That this is important is usefully emphasised by looking over a recent turn of events. In February 2010 twenty economists signed a letter to London’s Sunday Times supporting a plan to lower steadily the UK structural budget deficit, starting as early as the 2010/11 fiscal year. (For transparency, I should say here I was one of those 20.) The letter suggested that failure to do so could, among other things, raise interest rates and undermine UK recovery, given how the economy had entered the recession with a large structural budget deficit. Not unexpectedly, this proposal was not uniformly accepted, and many distinguished economists suggested instead that such a policy was potentially risky and that the first priority had to be to restore robust growth. But to bring about growth was never a point of dispute. So, it might be useful now to look back and assess the balance of risks then extant.
On the one hand, for some observers, there has never been any doubt: “the UK had a depressed economy then, and it still does now.” (Indeed, that particular writer upon reading that in August 2012 some of the original group of twenty had changed their minds expressed disappointment “to see so many of the prodigal economists asserting that they were responding to changed circumstances rather than admitting that they simply got it wrong. For circumstances really haven’t changed […].” (Again, for transparency, I was one of those reported to have changed my mind, and indeed I was reported to have emphasized changed circumstances.)
Did circumstances really remain fixed, and were they really so transparent? Complicating the picture: Statistics on recessions become available only with a fixed delay — to be in recession, an economy has to have had negative GDP growth over two successive quarters. So, to be in a double dip recession, well, it’s not enough just to announce one’s beliefs, the data have to come out just so.
What did the world look like in early 2010?
Things look really bad: Major recession
In September 2008, Lehman Brothers had filed for bankruptcy. In January 2009, the IMF had predicted world growth would fall to 0.5% for the year ahead, only three months later to revise the figure significantly downwards to -1.3%. The World Bank had forecast in March that the world economy would contract by an even larger 1.7% in 2009: This would be the first decline in world GDP since the Second World War. The International Labour Organization estimated that 51mn jobs would be destroyed in 2009, raising world unemployment to 7.1%. Growth in China had fallen from 9% in 2008 to an annual rate of 6.1% in the first quarter of 2009, the lowest recorded figure since 1992. Between July 2007 and November 2008 world stock markets had lost US$26.4 trillion in value, more than half of world annual GDP. In April 2009, Olivier Blanchard, the IMF’s Chief Economist, had written “the crisis appears to be entering yet a new phase, in which a drop in confidence is leading to a drop in demand, and a major recession.” The UK had been officially in recession mid-2008, with the last two quarters of 2008 suffering declines in GDP.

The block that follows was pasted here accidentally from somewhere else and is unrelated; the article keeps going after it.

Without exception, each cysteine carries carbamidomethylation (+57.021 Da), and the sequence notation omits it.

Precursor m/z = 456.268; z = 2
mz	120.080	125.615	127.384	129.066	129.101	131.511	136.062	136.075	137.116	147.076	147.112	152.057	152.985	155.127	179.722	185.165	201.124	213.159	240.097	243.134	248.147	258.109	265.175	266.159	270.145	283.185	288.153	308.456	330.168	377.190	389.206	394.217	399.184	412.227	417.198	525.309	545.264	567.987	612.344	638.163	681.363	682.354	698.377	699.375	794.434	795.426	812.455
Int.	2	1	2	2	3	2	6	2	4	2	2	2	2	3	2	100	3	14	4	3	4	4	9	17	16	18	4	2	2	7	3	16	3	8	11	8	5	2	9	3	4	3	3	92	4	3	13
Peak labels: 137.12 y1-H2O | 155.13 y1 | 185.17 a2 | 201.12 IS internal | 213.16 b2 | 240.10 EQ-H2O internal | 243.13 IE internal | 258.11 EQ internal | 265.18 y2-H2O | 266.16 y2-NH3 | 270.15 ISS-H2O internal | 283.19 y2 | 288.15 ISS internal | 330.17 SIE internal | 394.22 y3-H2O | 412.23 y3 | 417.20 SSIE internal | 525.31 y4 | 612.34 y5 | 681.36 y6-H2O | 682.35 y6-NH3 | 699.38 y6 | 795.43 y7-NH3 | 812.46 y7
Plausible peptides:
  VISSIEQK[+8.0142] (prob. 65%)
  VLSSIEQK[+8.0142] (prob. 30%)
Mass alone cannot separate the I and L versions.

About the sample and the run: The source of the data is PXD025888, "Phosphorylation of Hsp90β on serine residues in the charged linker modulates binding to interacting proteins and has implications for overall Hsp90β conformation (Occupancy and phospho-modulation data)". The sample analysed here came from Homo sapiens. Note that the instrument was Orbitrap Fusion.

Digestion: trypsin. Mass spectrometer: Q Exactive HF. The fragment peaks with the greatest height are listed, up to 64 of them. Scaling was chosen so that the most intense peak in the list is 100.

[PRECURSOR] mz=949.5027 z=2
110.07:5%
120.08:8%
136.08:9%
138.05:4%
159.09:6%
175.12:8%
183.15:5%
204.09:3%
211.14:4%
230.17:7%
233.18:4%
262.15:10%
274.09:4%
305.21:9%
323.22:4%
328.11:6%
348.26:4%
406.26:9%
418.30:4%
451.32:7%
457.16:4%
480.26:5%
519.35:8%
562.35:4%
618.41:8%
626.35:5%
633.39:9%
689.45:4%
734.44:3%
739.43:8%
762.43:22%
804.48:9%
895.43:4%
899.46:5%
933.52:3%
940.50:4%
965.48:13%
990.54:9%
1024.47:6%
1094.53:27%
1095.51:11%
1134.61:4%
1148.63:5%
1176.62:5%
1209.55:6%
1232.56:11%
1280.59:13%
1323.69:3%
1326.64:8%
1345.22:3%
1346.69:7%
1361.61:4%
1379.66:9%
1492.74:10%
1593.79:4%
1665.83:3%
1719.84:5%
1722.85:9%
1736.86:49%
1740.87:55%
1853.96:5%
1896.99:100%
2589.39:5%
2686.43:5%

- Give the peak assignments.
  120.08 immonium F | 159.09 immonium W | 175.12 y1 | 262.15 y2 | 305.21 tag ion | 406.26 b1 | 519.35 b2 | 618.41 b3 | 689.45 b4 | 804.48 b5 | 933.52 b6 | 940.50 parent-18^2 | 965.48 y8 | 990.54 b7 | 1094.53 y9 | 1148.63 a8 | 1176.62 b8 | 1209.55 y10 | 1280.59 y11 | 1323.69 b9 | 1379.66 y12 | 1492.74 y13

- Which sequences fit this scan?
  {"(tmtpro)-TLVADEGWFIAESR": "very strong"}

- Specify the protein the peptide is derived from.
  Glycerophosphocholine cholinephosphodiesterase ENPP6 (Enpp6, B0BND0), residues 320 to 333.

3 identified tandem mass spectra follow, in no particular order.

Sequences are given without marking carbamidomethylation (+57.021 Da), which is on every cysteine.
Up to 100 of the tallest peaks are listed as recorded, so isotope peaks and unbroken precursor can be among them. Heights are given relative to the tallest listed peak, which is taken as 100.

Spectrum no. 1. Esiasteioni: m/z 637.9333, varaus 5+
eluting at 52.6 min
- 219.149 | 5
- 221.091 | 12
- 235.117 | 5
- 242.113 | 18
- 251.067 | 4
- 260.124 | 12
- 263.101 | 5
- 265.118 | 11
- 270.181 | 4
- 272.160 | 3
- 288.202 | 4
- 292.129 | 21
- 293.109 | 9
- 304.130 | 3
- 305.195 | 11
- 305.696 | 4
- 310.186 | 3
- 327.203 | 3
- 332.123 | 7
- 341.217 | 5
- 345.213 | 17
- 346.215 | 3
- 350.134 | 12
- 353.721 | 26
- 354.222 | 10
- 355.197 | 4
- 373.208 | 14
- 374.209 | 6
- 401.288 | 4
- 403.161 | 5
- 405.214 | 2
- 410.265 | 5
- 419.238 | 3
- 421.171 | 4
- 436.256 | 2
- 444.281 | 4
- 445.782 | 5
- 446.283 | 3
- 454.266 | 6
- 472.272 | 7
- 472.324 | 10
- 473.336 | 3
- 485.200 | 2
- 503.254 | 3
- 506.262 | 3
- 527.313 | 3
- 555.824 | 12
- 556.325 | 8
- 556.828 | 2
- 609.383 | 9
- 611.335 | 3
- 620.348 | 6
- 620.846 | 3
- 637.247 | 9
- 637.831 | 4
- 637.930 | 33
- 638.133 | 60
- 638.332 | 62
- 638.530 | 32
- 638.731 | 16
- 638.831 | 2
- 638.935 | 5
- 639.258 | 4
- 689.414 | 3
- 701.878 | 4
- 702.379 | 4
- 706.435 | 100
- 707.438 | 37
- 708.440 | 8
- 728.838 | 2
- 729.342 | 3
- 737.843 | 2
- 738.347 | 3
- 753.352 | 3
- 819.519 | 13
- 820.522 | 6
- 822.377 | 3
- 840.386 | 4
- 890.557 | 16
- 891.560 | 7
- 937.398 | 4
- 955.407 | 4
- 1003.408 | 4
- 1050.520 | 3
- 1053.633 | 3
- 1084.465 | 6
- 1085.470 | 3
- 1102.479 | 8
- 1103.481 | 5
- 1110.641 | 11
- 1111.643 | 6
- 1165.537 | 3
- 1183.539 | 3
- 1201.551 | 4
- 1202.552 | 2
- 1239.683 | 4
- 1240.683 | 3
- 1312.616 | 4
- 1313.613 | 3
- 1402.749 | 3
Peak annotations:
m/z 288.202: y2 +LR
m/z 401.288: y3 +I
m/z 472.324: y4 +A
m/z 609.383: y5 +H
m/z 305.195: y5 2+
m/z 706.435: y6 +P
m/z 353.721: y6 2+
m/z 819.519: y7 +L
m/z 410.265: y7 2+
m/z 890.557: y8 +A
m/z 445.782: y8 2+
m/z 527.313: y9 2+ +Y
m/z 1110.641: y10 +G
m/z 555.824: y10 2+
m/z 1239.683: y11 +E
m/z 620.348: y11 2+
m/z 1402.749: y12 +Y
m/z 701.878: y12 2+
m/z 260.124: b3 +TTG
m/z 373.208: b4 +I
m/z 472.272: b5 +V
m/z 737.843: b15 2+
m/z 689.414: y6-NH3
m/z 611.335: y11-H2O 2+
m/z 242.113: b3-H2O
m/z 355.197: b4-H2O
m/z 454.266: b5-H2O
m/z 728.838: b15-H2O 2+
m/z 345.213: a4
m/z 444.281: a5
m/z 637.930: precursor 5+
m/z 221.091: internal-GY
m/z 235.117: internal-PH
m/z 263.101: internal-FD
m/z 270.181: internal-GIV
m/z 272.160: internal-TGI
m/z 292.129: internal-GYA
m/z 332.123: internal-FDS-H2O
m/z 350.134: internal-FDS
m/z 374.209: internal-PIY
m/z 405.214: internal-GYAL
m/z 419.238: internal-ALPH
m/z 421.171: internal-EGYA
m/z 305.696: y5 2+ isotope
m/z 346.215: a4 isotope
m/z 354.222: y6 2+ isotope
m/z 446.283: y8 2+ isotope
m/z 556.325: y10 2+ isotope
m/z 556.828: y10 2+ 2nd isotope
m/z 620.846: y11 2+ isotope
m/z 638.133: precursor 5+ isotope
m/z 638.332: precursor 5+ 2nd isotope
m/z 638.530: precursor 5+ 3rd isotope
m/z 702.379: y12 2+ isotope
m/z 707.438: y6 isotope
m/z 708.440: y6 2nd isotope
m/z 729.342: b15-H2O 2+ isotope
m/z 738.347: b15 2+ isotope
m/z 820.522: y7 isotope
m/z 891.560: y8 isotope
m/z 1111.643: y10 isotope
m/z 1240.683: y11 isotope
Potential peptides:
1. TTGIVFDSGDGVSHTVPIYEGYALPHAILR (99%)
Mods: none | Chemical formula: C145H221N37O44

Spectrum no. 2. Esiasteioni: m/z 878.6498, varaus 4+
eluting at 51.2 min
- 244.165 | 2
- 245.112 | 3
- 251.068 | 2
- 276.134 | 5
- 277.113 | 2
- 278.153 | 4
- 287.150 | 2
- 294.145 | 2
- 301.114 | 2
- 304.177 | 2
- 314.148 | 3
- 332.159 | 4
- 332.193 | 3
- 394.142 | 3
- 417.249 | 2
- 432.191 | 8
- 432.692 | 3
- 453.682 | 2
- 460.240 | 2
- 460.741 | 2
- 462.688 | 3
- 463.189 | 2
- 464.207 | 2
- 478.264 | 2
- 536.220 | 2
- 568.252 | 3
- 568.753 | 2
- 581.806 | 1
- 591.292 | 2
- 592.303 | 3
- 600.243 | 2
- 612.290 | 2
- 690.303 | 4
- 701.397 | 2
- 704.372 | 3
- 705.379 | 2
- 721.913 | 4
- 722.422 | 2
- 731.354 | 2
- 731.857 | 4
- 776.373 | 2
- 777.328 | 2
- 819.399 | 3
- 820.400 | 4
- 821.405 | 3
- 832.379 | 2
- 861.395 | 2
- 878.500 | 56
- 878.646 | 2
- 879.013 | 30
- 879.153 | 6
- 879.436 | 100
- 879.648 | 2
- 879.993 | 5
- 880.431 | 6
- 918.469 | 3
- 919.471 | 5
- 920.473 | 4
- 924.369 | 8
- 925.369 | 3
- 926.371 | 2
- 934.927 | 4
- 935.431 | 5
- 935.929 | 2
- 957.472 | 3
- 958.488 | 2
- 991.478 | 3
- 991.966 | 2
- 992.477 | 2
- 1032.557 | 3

Things looked grim.
The return to growth?
By the beginning of 2010, the UK recession was already 18 months in train. In this modern era, advanced economies (like the US) have only had short sharp downturns: the 11 US recessions since 1945 averaged only 11 months in duration, with the four recessions between 1980 and 2001 lasting 6, 16, and then 8 months twice, respectively. By 2007, the UK had gone 15 years since the end of its last recession, one that lasted just 15 months. Of course, with hindsight, we now know it is well possible for slumps anywhere in the world to drag on, but set against both the UK’s own experience and against a broader history (that of advanced economies, like the US, towards which the UK had progressively become more similar), it was not unreasonable to think by early 2010 that the UK was about ready to grow again.